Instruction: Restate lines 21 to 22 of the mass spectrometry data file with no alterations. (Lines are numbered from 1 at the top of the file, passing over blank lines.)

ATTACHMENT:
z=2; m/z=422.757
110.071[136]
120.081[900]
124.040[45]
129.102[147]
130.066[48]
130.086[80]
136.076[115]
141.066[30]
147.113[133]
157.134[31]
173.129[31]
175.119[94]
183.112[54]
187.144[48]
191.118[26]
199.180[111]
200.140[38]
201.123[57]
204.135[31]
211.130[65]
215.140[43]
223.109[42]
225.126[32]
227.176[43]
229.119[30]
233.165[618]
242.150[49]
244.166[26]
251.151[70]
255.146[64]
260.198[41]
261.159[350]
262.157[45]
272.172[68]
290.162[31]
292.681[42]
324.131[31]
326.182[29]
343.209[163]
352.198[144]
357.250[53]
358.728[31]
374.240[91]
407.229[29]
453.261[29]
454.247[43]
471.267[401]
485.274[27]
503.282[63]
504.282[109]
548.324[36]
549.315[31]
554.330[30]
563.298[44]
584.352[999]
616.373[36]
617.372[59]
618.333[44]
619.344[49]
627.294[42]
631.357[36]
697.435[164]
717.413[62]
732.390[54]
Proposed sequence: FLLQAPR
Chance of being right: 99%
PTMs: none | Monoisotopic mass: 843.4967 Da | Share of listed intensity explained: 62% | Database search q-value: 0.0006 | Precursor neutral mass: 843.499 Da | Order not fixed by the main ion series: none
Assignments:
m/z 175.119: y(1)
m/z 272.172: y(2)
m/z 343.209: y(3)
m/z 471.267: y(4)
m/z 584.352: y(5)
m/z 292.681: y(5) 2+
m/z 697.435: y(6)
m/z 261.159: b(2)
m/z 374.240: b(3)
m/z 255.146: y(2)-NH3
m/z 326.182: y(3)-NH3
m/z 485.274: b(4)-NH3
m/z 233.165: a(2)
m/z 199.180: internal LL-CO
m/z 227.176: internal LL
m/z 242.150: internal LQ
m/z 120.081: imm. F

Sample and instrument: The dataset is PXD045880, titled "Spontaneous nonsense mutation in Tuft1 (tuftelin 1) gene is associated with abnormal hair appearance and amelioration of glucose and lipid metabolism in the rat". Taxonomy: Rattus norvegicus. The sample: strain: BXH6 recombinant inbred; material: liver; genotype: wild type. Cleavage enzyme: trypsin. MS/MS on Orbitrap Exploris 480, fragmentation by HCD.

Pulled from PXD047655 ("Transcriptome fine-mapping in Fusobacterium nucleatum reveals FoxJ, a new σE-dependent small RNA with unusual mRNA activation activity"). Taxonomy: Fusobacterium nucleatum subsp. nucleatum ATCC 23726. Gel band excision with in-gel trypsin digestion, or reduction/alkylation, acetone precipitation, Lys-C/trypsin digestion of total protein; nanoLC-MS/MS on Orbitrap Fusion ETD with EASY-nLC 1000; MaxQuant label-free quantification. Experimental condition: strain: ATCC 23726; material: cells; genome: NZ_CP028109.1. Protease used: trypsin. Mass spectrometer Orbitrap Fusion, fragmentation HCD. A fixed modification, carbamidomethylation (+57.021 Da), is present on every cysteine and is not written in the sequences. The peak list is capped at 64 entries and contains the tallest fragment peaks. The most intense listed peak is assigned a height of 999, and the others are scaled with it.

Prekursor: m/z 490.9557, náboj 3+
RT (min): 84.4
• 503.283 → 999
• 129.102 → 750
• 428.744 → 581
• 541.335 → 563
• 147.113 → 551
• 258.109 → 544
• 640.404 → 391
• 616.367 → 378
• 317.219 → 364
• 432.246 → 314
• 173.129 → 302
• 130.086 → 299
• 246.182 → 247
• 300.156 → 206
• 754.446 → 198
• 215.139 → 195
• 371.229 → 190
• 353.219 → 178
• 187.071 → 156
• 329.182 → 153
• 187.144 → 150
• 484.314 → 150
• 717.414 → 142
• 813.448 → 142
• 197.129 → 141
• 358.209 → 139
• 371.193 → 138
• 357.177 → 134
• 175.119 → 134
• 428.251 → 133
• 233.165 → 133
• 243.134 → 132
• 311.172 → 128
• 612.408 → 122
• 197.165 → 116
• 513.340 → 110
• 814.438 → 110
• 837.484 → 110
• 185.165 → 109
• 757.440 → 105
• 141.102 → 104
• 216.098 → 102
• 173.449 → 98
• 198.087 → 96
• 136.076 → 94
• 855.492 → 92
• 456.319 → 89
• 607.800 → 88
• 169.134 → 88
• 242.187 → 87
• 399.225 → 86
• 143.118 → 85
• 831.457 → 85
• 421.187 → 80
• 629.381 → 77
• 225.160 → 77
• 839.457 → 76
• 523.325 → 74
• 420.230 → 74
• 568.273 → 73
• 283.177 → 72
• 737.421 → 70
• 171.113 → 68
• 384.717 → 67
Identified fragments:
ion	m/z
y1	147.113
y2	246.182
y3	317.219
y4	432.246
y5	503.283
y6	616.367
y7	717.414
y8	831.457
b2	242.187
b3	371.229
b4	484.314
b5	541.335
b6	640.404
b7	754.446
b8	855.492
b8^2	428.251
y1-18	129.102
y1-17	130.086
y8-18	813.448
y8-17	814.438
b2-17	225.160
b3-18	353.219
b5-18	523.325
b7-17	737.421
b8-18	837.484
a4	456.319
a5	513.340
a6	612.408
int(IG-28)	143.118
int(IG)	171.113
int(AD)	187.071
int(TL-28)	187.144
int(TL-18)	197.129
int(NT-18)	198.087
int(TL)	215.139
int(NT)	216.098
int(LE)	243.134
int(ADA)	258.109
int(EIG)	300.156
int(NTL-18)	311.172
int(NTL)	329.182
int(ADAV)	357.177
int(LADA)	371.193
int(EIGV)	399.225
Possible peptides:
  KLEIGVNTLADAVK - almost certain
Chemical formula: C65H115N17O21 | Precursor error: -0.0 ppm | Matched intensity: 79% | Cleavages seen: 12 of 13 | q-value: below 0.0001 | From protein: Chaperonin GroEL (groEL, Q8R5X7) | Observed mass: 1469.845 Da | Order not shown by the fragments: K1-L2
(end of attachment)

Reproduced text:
211.130[65]
215.140[43]